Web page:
Simon and I topped the last of the four summits on Pocaterra Ridge in Kananaskis Country. Done, done and done! So much easier than the guidebook had implied: cross a logjam, head up through trees to an alpine meadow, top four summits and then head down the other side. Well, we knocked that off in less than three hours, almost half the time predicted.
Feeling proud of ourselves we looked ahead – and straight up. There, in front of us, was a massive wall of scree and rock towering hundreds of metres above us.
“I wonder what that is?” I mused.
Simon stared at it intently. “Thank god we don’t have to go there,” he said. Long pause. “I think I see people moving.”
“No way,” I said. “I think those are just rocks.”
“No, they’re moving.”
Another long pause. “Ohhhh – yeah – they are.”
We stared a while longer and turned to each other. “Uh-oh.”
“I’m not going up there,” Simon said.
“Well,” I suggested, “We could just go as far as we feel comfortable.”
It turned out that the fourth summit we were standing on was actually only the first summit – the other bumps along the way were just that – bumps. The true ridge was in front of us. And so, we hiked on, and not for the first time in our three-month Rocky Mountain adventure, scrambled past Simon’s vertigo issues to go far beyond where both of us had expected to go.
I was 69 when I met and fell in love with Simon, who was 20 years my junior. I fought it – after all, 20 years is a big gap – but Simon fell in love too, so we chose to jump off the metaphorical cliff and take a big chance on creating an “us” out of two strongly independent individuals.
Six months later, we took an even bigger gamble, committing not only to each other but also to a summer of adventure. We purchased a 35-foot motor home and set off from Vancouver Island to explore the Rocky Mountains, where Simon had lived for many years. I’d been an avid hiker all my life; Simon was only beginning to re-introduce himself to the high alpine.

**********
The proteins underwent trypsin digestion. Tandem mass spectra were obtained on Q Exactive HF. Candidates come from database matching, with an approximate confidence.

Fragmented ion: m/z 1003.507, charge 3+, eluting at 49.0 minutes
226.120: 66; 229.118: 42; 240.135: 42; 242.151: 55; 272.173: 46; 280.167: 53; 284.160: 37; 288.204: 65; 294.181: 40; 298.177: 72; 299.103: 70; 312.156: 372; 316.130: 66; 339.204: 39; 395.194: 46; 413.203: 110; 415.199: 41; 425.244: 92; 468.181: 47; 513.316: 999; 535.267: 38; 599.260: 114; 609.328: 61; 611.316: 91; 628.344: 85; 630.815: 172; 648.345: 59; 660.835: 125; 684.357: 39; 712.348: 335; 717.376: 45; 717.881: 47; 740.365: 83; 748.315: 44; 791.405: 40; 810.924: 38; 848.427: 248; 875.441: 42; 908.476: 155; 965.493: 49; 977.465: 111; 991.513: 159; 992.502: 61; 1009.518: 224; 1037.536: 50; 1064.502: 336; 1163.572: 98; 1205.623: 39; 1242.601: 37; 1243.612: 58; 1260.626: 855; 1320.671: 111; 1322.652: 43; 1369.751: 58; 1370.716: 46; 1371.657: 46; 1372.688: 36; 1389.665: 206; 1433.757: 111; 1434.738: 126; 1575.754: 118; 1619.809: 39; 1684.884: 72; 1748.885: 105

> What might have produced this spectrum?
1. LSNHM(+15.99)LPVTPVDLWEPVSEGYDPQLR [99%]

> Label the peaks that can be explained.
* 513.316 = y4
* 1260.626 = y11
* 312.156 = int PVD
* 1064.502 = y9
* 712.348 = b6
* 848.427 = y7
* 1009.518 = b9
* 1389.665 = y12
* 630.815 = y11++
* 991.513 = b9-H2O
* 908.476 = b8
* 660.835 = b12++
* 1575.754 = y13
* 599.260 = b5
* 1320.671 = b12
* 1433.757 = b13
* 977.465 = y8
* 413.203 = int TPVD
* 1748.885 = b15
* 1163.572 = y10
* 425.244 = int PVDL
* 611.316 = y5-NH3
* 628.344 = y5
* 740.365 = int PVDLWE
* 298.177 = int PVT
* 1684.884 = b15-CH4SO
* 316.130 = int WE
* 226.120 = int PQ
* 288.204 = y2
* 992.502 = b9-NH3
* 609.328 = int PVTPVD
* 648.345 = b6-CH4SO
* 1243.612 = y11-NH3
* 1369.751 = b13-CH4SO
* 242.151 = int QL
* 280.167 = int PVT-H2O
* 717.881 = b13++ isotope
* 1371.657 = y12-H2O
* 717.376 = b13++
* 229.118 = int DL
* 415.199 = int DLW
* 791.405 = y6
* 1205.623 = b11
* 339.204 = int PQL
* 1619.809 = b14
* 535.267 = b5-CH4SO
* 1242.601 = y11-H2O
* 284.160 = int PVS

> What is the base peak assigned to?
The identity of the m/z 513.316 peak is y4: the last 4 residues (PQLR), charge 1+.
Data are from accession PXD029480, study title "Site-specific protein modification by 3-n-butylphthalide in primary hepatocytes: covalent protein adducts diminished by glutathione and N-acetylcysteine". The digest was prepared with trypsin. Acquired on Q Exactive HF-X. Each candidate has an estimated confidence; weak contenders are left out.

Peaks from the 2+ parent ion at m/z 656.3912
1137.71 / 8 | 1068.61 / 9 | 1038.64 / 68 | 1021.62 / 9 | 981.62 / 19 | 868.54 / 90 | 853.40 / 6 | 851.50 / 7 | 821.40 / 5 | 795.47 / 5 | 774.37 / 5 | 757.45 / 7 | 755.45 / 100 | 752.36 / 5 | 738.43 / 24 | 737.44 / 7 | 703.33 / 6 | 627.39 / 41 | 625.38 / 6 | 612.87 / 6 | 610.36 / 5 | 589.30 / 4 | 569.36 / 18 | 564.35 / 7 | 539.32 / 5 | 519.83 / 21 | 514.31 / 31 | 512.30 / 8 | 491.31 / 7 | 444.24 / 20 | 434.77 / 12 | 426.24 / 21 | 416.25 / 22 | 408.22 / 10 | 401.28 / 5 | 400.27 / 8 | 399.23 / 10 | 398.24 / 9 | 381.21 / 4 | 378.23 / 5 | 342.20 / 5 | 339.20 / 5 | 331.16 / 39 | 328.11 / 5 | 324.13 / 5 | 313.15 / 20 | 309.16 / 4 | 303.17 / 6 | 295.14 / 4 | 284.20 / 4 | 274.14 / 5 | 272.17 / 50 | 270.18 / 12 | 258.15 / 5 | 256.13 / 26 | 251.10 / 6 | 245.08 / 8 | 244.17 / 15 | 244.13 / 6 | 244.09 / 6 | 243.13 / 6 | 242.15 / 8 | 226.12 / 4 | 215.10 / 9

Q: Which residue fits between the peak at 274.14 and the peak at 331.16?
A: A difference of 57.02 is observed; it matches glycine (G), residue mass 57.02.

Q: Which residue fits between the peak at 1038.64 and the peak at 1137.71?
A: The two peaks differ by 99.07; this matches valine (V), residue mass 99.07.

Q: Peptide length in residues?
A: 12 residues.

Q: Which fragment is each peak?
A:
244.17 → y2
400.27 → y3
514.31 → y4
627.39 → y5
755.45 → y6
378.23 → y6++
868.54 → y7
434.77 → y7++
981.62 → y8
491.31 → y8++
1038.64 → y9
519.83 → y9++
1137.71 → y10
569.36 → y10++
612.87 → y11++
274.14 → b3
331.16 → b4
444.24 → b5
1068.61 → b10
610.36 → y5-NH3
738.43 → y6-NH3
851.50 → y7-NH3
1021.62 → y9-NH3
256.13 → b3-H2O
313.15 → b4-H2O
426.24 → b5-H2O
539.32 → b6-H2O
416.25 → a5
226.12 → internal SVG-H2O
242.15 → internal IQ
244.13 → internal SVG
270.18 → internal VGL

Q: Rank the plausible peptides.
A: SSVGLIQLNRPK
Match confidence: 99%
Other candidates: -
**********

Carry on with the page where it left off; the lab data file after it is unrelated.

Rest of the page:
We started gently in Whistler, hiking to Elfin Lakes, Garibaldi Lake and Rainbow Lake, often through melting early-summer snow. After a brief pause in the Okanagan, where I decided to solo the High Ridge Trail and became a buffet lunch for hordes of mosquitoes, we tackled Jade Pass at the top of Mount Revelstoke. We’d been warned by park rangers that the pass was still snow-covered and not entirely safe.
Oh pish-posh, I said. Up we went until we encountered exposed rocks covered in part by snow, making it difficult to navigate the steep slopes. But we did, with a certain amount of tricky manoeuvring and bum sliding. The reward at the top: views of the gem-like frozen lake and a mountain goat perched overhead.
It was at our campground near Revelstoke that I encountered the second person who thought I was Simon’s mother. Simon had the perfect answer for those situations: “I’m the older one,” he said. “Goody is the young one. I can barely keep up with her.”
Was it any wonder I loved this man? But his statement also made me think. It was true that most of my life I had hiked with friends who were 15 to 20 years younger. I am blessed to be fit, healthy and strong. Good genes? Perhaps. But I have always attributed my health to attitude. I love being outdoors, climbing higher and longer, pushing myself, chasing adventures, revelling in high-mountain bliss and seeking out the joy of nature. I expect I’ll be doing this when I’m 90.